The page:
A bizarre idea? Could squeezing your arm with a blood pressure cuff during primary angioplasty reduce the amount of heart muscle damage. You might be sceptical but this low tech idea is based on some interesting data built up over the last 20 years and it is not as silly as it first might seem.
Research published this week in JACC Intervention shows the results of a clinical trial which studied patients admitted to hospital with STEMI type heart attacks. The patients were treated with primary PCI but also had a blood pressure cuff placed on their arm. In half the patients the cuff was inflated to 200mmHg pressure for 5 minutes then released for 5 minutes and this was repeated 3 times, in the other half the cuff was left un-inflated. The idea behind this intervention was to produce a phenomenon known as Remote Ischaemic Post-Conditioning. The trial results showed that cuff inflation reduced the amount of heart muscle damage based on troponin rise and measured by MR scans. The cuff inflation also reduced the amount of oedema or swelling in the heart.
What is the mechanism behind this effect? Trying to reduce the size of heart muscle damage during a heart attack is the primary aim of treatment. Building on the early work of Brunwald in the 1970's the open artery hypothesis was finally realised with the advent of thrombolysis which dissolved the clots in the coronary arteries which caused acute myocardial infarction. Although successful this treatment failed in about 40% of cases and has now been replaced by primary angioplasty. The problem with these treatments is that although they restores the flow of blood to the heart muscle they may also cause reperfusion injury. This is where the injured heart muscle is damaged by free radicals and other toxic substance released when the blood flow is restored.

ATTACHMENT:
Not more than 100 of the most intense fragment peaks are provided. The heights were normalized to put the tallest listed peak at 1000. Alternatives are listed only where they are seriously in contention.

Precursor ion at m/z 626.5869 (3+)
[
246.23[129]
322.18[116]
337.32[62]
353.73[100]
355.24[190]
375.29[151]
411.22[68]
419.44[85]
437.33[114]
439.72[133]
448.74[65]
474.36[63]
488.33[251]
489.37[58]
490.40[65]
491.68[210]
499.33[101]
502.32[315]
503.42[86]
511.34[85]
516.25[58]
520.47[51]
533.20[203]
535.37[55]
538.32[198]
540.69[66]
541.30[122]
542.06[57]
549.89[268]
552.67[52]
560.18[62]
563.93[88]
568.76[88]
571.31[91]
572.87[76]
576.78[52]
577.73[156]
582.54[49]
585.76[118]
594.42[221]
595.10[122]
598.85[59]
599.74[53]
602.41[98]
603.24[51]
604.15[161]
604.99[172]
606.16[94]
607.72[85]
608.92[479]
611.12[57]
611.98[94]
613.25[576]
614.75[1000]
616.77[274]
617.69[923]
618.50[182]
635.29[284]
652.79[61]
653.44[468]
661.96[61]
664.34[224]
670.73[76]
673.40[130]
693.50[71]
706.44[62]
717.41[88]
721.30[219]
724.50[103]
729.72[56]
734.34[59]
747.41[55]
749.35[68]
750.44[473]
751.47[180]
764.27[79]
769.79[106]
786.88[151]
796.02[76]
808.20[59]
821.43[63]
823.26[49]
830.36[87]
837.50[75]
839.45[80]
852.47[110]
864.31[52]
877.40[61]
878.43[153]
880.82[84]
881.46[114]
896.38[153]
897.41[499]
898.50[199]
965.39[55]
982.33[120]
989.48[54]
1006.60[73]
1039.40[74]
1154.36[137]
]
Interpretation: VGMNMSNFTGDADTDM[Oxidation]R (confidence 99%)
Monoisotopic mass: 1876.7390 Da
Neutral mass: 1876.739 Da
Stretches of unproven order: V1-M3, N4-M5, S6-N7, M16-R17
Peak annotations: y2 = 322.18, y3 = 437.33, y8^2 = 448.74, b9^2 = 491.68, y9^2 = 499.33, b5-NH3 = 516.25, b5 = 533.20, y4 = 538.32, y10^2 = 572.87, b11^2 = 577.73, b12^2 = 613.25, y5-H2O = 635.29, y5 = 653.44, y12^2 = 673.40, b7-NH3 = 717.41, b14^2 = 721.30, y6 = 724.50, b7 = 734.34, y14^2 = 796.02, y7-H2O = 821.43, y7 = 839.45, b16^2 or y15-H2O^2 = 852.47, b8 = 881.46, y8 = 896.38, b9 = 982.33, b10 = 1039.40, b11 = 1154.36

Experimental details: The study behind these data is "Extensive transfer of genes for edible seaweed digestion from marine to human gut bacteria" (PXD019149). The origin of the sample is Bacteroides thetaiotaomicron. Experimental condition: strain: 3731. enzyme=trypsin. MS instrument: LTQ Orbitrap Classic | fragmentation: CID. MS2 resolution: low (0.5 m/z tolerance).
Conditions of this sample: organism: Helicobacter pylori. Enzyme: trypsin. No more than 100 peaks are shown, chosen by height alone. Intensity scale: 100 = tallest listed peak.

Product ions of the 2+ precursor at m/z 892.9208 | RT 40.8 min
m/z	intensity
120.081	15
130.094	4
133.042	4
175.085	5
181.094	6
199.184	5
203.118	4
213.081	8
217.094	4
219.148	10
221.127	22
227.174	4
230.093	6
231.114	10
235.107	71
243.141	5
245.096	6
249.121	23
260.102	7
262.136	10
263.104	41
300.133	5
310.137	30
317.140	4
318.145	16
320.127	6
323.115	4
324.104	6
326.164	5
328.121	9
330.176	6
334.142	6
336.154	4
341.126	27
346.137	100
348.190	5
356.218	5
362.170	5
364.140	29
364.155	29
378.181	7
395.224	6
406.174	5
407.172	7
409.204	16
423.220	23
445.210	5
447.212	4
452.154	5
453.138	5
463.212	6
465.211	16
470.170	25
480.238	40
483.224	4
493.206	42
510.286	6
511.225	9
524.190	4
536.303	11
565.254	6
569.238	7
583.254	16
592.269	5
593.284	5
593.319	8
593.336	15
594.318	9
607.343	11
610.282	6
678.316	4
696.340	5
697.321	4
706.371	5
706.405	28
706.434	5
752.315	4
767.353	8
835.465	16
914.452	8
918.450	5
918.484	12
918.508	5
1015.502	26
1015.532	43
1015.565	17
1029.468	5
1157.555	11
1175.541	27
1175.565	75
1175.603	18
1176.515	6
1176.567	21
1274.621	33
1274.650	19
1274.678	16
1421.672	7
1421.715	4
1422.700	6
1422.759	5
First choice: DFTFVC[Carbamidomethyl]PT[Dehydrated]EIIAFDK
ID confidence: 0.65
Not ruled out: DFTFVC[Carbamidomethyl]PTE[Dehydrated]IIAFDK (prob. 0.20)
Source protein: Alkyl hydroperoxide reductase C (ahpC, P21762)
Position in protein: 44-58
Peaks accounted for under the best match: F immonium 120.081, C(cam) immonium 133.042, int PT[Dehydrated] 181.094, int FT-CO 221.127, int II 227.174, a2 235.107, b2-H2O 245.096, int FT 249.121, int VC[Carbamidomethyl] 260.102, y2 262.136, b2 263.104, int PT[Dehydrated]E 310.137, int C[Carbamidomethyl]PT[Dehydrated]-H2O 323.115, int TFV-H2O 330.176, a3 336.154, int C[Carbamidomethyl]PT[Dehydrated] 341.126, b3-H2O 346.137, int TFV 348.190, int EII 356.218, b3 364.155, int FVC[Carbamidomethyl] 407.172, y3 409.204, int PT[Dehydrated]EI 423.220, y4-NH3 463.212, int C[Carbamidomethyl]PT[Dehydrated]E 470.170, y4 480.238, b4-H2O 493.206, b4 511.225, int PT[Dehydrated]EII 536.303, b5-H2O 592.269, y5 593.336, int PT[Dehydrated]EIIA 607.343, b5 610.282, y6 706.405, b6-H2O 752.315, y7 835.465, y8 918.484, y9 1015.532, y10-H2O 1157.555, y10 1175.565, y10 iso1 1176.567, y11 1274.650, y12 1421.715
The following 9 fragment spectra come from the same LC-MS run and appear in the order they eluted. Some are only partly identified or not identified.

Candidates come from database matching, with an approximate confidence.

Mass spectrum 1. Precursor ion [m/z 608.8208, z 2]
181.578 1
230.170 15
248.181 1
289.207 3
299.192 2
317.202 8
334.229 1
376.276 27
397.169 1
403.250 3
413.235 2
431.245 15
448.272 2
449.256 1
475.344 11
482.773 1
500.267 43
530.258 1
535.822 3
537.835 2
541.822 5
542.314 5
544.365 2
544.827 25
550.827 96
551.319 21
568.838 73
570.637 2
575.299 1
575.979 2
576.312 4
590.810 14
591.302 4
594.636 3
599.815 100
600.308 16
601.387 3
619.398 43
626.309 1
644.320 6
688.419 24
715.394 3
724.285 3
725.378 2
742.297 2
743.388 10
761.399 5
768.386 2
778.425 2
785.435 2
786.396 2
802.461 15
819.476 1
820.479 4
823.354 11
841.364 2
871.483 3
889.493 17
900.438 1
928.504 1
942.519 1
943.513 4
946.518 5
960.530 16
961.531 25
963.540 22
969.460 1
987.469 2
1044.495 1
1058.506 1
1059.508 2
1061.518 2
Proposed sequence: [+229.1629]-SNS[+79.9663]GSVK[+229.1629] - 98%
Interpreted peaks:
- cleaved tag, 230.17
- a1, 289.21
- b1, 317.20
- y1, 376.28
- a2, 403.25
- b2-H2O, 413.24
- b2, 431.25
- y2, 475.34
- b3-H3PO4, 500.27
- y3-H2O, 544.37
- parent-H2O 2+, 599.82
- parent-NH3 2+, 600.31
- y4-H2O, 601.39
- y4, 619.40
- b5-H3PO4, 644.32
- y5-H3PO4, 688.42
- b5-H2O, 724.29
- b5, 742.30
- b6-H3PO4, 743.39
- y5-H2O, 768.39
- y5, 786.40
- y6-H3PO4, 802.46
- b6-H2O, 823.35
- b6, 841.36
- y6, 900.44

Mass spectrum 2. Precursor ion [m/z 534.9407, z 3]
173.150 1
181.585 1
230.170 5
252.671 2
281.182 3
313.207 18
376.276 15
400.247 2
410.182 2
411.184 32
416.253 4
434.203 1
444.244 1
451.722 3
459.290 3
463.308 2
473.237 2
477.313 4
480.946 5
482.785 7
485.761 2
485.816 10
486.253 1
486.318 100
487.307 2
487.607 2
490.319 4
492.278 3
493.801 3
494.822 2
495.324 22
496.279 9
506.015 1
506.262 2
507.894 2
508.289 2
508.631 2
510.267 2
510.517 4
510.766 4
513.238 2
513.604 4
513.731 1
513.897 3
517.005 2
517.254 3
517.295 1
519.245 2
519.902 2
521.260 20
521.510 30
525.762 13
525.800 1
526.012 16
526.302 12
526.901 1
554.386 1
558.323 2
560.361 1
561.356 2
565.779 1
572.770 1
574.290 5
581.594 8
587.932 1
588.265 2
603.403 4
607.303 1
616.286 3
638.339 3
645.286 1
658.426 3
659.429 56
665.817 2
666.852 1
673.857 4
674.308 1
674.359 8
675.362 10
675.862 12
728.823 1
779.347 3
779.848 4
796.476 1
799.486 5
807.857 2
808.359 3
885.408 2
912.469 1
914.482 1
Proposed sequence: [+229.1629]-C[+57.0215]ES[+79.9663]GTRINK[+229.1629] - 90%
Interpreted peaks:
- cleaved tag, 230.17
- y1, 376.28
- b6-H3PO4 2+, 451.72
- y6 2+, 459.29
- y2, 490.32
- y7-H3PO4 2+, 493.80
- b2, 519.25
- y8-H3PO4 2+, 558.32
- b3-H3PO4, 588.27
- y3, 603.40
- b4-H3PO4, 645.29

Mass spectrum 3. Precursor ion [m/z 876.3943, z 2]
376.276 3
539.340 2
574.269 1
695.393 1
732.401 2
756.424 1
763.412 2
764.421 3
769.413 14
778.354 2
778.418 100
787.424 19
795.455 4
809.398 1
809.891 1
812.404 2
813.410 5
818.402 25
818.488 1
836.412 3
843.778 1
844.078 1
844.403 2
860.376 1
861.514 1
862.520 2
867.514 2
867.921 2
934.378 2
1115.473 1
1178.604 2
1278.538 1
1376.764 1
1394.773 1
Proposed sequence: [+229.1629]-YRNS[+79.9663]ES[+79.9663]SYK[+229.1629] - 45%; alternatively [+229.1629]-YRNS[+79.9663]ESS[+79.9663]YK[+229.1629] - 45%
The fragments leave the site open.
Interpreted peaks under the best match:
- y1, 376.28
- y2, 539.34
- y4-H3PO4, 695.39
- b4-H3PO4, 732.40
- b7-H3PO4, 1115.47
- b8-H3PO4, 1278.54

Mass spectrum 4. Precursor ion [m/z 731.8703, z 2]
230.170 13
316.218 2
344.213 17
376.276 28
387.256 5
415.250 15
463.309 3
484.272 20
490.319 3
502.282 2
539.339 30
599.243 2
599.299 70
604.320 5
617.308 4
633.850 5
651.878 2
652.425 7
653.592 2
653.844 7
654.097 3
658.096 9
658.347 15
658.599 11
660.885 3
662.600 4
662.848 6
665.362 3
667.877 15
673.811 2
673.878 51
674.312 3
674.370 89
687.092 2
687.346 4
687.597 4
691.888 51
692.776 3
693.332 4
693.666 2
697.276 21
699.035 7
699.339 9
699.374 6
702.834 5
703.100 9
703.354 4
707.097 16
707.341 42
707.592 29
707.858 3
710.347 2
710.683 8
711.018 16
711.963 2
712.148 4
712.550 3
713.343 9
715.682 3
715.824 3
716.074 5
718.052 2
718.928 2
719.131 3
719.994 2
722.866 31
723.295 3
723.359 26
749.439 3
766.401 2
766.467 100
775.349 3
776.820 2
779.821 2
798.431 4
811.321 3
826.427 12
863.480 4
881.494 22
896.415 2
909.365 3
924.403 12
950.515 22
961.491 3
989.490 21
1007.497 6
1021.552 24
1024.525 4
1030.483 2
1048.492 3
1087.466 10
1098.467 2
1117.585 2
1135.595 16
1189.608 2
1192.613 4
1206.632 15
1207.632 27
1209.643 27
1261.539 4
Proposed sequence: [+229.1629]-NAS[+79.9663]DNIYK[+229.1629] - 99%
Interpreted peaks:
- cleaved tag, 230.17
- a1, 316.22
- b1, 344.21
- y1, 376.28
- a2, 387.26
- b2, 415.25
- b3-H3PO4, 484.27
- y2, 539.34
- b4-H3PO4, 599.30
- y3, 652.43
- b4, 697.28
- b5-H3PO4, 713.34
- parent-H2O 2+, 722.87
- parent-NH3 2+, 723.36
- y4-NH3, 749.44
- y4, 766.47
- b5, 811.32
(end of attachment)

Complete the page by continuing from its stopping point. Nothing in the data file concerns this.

There has been huge interest in developing drugs which might protect the heart during this reperfusion period but although many have shown promise in the laboratory this has not been translated into benefit when tested in patients. The only treatment to have crossed this translational canyon is one called ischaemic conditioning.
Nearly 30 years ago Murry et al. showed that four cycles of 5 minutes of coronary artery occlusion and 5 minute reperfusion protected the heart from a subsequent longer period of sustained occlusion. This effect was called ischaemic pre-conditioning. Although interesting it is difficult to see how it could be applied in clinical practice. Other studies later showed however that ischaemic conditioning could be delivered after the initial period of ischaemia and still be protective. This was called ischaemic post-conditioning and whilst not as potent as pre-conditioning the effect was still important.
A breakthrough came in 1993 it was shown that the ischaemic signal for this pre and post-conditioning did not need to be delivered at the site of the subsequent injury to be effective. So for example it was possible to make the arm or leg ischaemic and to protect the heart. This was called remote ischemic conditioning and it was this which led to the clinical trial described above.
Like many of these types of trials the numbers of patients and the size of the effect is small. It is more hypothesis generating that a game changer but it does pave the way for larger studies to investigate this effect.
Dr Richard Bogle
The opinions expressed in this blog are strictly those of the author and should not be construed as the opinion or policy of my employers nor recommendations for your care or anyone else's. Always seek professional guidance instead.